Vanity Fair's White Issue

Hollywood's Future Is More Dynamic Than This

By Published on .

Doug Melville
Doug Melville
Vanity Fair's annual Hollywood Issue has always been on the cutting edge of what's next or what's hot in Tinsel Town. The 2010 edition, boldly titled "A New Decade, A New Hollywood," hits newsstands Feb. 9. But there is already an uproar brewing about the issue's cover. Outlets such as USA Today , E! Online, Huffington Post, and others are taking the magazine to task for a cover that features only white women. This is the second time this year that Vanity Fair finds itself in hot water for its very narrow -- and white -- view of reality.

I hate to tell Vanity Fair this, but nothing about the cover is in line with current trends, or at all an accurate portrayal of the next decade of talent, or even Hollywood's current makeup. Not one mixed person, tan person or Asian person? No one from Bollywood? No one from Latin America? I thought the cover reflected more of an "Old Hollywood" throwback issue. In the 15 years of the Hollywood Issue, never has there been one that has been so one dimensional, or covered such a narrow scope.

During this past decade, Hollywood has actually trended toward more inclusion. The results: record box office numbers. That is a trend that I would expect to continue into the next decade. Diversity is good for audiences and good for business. Even on TV, the formula has worked very well for shows such as "The View" and "Extra," and become part of the programming formula for networks such as TBS.

Which is why this cover is so confusing. Nothing about it screams Hollywood's next decade.

Unfortunately in America, people carry very negative connotations when it comes to discussing or exploring race. Magazine covers have digitally altered black people to help tell the story. They make them appear darker when they commit a crime, or make them look lighter when they're selling make-up and even insert them falsely into photos to make everything look politically correct.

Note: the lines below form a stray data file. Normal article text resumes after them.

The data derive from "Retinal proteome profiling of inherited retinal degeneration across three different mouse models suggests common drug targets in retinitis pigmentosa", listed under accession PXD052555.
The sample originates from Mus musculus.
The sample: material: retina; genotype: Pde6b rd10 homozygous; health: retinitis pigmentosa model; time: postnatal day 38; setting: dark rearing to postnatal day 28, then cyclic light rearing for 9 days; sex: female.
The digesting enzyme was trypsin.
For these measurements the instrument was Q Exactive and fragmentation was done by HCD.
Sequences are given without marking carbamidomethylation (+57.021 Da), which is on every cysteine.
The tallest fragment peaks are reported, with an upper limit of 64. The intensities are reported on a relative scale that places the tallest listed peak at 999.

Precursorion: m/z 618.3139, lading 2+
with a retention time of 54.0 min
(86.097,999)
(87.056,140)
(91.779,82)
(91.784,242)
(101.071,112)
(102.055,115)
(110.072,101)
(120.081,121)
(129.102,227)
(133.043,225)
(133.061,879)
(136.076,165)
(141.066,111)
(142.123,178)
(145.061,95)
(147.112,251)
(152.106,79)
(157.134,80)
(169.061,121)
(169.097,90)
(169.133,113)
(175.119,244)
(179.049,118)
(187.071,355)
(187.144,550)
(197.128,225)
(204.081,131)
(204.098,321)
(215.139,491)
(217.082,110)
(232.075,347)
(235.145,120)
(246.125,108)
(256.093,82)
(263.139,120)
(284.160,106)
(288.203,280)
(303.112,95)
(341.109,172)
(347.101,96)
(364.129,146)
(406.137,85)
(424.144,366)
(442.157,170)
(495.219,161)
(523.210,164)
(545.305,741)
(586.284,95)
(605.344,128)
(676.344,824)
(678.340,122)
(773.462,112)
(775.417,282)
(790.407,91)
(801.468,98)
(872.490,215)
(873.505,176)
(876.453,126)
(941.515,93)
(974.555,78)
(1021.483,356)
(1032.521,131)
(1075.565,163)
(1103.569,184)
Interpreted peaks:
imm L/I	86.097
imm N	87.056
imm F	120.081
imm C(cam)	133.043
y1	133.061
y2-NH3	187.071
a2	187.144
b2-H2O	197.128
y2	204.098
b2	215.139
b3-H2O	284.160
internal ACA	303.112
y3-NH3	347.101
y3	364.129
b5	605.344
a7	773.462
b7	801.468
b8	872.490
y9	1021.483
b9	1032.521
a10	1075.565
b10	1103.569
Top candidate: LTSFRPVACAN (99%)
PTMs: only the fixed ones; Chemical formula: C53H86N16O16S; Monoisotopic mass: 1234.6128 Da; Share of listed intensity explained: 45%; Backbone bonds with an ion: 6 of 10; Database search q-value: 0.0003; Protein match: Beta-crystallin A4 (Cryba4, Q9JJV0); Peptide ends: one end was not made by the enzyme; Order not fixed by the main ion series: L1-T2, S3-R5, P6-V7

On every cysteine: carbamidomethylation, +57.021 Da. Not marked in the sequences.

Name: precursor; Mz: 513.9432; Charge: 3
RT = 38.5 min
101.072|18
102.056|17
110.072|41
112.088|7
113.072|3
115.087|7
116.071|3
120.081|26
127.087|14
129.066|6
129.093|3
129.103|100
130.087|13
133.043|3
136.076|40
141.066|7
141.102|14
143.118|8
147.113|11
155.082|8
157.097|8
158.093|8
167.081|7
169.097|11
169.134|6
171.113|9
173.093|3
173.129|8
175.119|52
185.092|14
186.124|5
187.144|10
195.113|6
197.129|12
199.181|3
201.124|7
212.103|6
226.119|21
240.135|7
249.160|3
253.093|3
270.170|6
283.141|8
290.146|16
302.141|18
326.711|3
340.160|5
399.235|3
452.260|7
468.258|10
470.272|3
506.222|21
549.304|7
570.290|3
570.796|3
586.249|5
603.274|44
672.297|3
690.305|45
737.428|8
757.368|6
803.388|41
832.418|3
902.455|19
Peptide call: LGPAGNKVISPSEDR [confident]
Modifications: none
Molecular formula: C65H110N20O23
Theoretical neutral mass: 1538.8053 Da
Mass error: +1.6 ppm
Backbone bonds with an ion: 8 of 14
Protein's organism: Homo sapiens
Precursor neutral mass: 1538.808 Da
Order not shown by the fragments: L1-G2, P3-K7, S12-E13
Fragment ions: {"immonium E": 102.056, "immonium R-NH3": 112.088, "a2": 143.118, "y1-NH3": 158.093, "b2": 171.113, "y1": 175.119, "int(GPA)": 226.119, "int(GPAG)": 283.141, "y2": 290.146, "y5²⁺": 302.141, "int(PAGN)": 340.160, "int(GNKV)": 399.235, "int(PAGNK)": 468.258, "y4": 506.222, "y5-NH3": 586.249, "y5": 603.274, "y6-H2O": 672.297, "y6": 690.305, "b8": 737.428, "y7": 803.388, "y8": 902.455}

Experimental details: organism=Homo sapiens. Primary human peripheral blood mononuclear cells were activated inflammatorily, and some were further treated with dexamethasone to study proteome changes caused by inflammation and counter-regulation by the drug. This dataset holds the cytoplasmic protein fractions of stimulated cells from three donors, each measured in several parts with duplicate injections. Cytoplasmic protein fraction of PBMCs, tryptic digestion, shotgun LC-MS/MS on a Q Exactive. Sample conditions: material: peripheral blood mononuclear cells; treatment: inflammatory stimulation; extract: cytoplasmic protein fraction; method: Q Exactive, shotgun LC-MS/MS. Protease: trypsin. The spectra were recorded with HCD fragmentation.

In other countries, experimenting with diversity has helped build buzz for magazine brands. In 2008, Vogue Italia launched its first annual Black Issue, which featured all black models in the pages of the magazine. The mag sold out, and even needed to be reprinted to keep up with the demand. In 2009, the Black Issue even had a special segment on Barbie, as Mattel wanted to get involved.

The argument that Ebony, Jet and BET have hot lists with only African Americans on the cover doesn't fly with me as a substitute for having no one recognized by Vanity Fair. Niche magazines that focus on cultural inclusion were started because of situations such as this.

If building buzz is the determining factor to a successful 2010, then Vanity Fair is leading the pack early. For the last issue, it put Tiger Woods on the cover, looking barbaric, shirtless and out of character. Maybe it was their ode to Black History Month, or maybe after his martial transgressions there was no better time to decided to cash-in and publish four-year-old photos from a 2006 shoot.

If Vanity Fair would have positioned this as the "White Issue," maybe it could have become a collector's item. But for now, there is nothing "new" or "Hollywood" about it.

Douglas L. Melville is currently the president of Red Carpet Runway and a strategic adviser for various entertainment brands and personalities.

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